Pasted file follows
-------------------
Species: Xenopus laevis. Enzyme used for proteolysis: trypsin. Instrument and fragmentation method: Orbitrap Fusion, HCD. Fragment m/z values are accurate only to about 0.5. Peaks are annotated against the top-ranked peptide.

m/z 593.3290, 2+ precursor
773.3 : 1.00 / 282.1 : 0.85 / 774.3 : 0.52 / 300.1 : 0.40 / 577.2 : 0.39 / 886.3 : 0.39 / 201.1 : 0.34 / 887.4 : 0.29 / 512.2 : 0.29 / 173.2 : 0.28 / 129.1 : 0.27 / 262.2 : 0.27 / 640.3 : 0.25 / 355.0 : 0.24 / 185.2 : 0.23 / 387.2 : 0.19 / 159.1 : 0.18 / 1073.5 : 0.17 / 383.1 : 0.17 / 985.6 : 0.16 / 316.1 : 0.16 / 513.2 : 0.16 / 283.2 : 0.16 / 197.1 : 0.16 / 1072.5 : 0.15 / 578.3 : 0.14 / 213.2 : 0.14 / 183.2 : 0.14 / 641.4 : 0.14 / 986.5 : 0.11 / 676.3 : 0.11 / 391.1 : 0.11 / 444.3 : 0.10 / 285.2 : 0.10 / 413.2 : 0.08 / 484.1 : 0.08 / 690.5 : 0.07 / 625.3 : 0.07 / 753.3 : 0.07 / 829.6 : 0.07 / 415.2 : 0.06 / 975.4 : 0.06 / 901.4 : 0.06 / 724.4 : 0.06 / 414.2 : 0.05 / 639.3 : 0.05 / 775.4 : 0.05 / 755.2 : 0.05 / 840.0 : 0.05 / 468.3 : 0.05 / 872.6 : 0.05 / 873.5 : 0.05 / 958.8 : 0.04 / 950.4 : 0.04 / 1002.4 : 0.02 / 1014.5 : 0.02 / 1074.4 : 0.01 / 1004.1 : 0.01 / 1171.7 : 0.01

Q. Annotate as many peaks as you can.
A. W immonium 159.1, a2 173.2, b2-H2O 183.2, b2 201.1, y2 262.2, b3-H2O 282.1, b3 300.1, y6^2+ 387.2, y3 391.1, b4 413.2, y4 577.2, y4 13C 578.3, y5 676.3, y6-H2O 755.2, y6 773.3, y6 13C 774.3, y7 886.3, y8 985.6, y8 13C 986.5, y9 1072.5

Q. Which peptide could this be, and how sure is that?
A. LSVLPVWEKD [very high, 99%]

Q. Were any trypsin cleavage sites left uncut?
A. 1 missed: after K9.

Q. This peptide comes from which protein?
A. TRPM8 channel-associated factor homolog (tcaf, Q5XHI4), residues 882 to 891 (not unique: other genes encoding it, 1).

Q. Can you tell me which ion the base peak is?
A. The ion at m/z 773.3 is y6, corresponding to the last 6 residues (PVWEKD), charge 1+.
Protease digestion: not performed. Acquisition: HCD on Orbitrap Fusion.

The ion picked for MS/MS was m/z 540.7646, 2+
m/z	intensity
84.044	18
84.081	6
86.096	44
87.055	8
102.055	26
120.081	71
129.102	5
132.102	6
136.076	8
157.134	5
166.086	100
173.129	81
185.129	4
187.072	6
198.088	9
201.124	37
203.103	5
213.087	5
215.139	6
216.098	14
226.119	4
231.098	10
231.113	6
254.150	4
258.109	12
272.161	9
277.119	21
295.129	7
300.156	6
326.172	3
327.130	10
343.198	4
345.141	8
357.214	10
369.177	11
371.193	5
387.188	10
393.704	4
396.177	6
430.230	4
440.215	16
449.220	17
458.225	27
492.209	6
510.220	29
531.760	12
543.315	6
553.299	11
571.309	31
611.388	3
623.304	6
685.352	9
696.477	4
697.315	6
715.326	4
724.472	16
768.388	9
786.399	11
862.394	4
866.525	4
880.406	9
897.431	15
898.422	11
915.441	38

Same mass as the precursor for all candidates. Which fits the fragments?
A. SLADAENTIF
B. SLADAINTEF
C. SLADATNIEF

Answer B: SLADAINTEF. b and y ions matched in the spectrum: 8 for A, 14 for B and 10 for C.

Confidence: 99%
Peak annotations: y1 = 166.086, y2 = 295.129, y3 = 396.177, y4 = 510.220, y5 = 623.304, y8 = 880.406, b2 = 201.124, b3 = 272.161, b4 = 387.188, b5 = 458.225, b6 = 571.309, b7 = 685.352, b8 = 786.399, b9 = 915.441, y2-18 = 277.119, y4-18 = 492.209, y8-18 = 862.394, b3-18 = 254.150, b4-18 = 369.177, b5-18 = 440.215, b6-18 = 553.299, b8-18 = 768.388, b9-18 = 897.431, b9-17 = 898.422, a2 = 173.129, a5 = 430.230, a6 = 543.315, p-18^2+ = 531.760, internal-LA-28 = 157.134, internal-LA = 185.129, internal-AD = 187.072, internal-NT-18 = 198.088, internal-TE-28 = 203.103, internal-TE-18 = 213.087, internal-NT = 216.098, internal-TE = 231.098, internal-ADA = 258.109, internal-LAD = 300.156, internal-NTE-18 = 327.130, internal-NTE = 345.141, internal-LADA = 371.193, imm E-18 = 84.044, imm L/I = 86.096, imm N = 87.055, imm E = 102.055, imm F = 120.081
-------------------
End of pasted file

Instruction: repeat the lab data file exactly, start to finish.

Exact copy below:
Species: Xenopus laevis. Enzyme used for proteolysis: trypsin. Instrument and fragmentation method: Orbitrap Fusion, HCD. Fragment m/z values are accurate only to about 0.5. Peaks are annotated against the top-ranked peptide.

m/z 593.3290, 2+ precursor
773.3 : 1.00 / 282.1 : 0.85 / 774.3 : 0.52 / 300.1 : 0.40 / 577.2 : 0.39 / 886.3 : 0.39 / 201.1 : 0.34 / 887.4 : 0.29 / 512.2 : 0.29 / 173.2 : 0.28 / 129.1 : 0.27 / 262.2 : 0.27 / 640.3 : 0.25 / 355.0 : 0.24 / 185.2 : 0.23 / 387.2 : 0.19 / 159.1 : 0.18 / 1073.5 : 0.17 / 383.1 : 0.17 / 985.6 : 0.16 / 316.1 : 0.16 / 513.2 : 0.16 / 283.2 : 0.16 / 197.1 : 0.16 / 1072.5 : 0.15 / 578.3 : 0.14 / 213.2 : 0.14 / 183.2 : 0.14 / 641.4 : 0.14 / 986.5 : 0.11 / 676.3 : 0.11 / 391.1 : 0.11 / 444.3 : 0.10 / 285.2 : 0.10 / 413.2 : 0.08 / 484.1 : 0.08 / 690.5 : 0.07 / 625.3 : 0.07 / 753.3 : 0.07 / 829.6 : 0.07 / 415.2 : 0.06 / 975.4 : 0.06 / 901.4 : 0.06 / 724.4 : 0.06 / 414.2 : 0.05 / 639.3 : 0.05 / 775.4 : 0.05 / 755.2 : 0.05 / 840.0 : 0.05 / 468.3 : 0.05 / 872.6 : 0.05 / 873.5 : 0.05 / 958.8 : 0.04 / 950.4 : 0.04 / 1002.4 : 0.02 / 1014.5 : 0.02 / 1074.4 : 0.01 / 1004.1 : 0.01 / 1171.7 : 0.01

Q. Annotate as many peaks as you can.
A. W immonium 159.1, a2 173.2, b2-H2O 183.2, b2 201.1, y2 262.2, b3-H2O 282.1, b3 300.1, y6^2+ 387.2, y3 391.1, b4 413.2, y4 577.2, y4 13C 578.3, y5 676.3, y6-H2O 755.2, y6 773.3, y6 13C 774.3, y7 886.3, y8 985.6, y8 13C 986.5, y9 1072.5

Q. Which peptide could this be, and how sure is that?
A. LSVLPVWEKD [very high, 99%]

Q. Were any trypsin cleavage sites left uncut?
A. 1 missed: after K9.

Q. This peptide comes from which protein?
A. TRPM8 channel-associated factor homolog (tcaf, Q5XHI4), residues 882 to 891 (not unique: other genes encoding it, 1).

Q. Can you tell me which ion the base peak is?
A. The ion at m/z 773.3 is y6, corresponding to the last 6 residues (PVWEKD), charge 1+.
Protease digestion: not performed. Acquisition: HCD on Orbitrap Fusion.

The ion picked for MS/MS was m/z 540.7646, 2+
m/z	intensity
84.044	18
84.081	6
86.096	44
87.055	8
102.055	26
120.081	71
129.102	5
132.102	6
136.076	8
157.134	5
166.086	100
173.129	81
185.129	4
187.072	6
198.088	9
201.124	37
203.103	5
213.087	5
215.139	6
216.098	14
226.119	4
231.098	10
231.113	6
254.150	4
258.109	12
272.161	9
277.119	21
295.129	7
300.156	6
326.172	3
327.130	10
343.198	4
345.141	8
357.214	10
369.177	11
371.193	5
387.188	10
393.704	4
396.177	6
430.230	4
440.215	16
449.220	17
458.225	27
492.209	6
510.220	29
531.760	12
543.315	6
553.299	11
571.309	31
611.388	3
623.304	6
685.352	9
696.477	4
697.315	6
715.326	4
724.472	16
768.388	9
786.399	11
862.394	4
866.525	4
880.406	9
897.431	15
898.422	11
915.441	38

Same mass as the precursor for all candidates. Which fits the fragments?
A. SLADAENTIF
B. SLADAINTEF
C. SLADATNIEF

Answer B: SLADAINTEF. b and y ions matched in the spectrum: 8 for A, 14 for B and 10 for C.

Confidence: 99%
Peak annotations: y1 = 166.086, y2 = 295.129, y3 = 396.177, y4 = 510.220, y5 = 623.304, y8 = 880.406, b2 = 201.124, b3 = 272.161, b4 = 387.188, b5 = 458.225, b6 = 571.309, b7 = 685.352, b8 = 786.399, b9 = 915.441, y2-18 = 277.119, y4-18 = 492.209, y8-18 = 862.394, b3-18 = 254.150, b4-18 = 369.177, b5-18 = 440.215, b6-18 = 553.299, b8-18 = 768.388, b9-18 = 897.431, b9-17 = 898.422, a2 = 173.129, a5 = 430.230, a6 = 543.315, p-18^2+ = 531.760, internal-LA-28 = 157.134, internal-LA = 185.129, internal-AD = 187.072, internal-NT-18 = 198.088, internal-TE-28 = 203.103, internal-TE-18 = 213.087, internal-NT = 216.098, internal-TE = 231.098, internal-ADA = 258.109, internal-LAD = 300.156, internal-NTE-18 = 327.130, internal-NTE = 345.141, internal-LADA = 371.193, imm E-18 = 84.044, imm L/I = 86.096, imm N = 87.055, imm E = 102.055, imm F = 120.081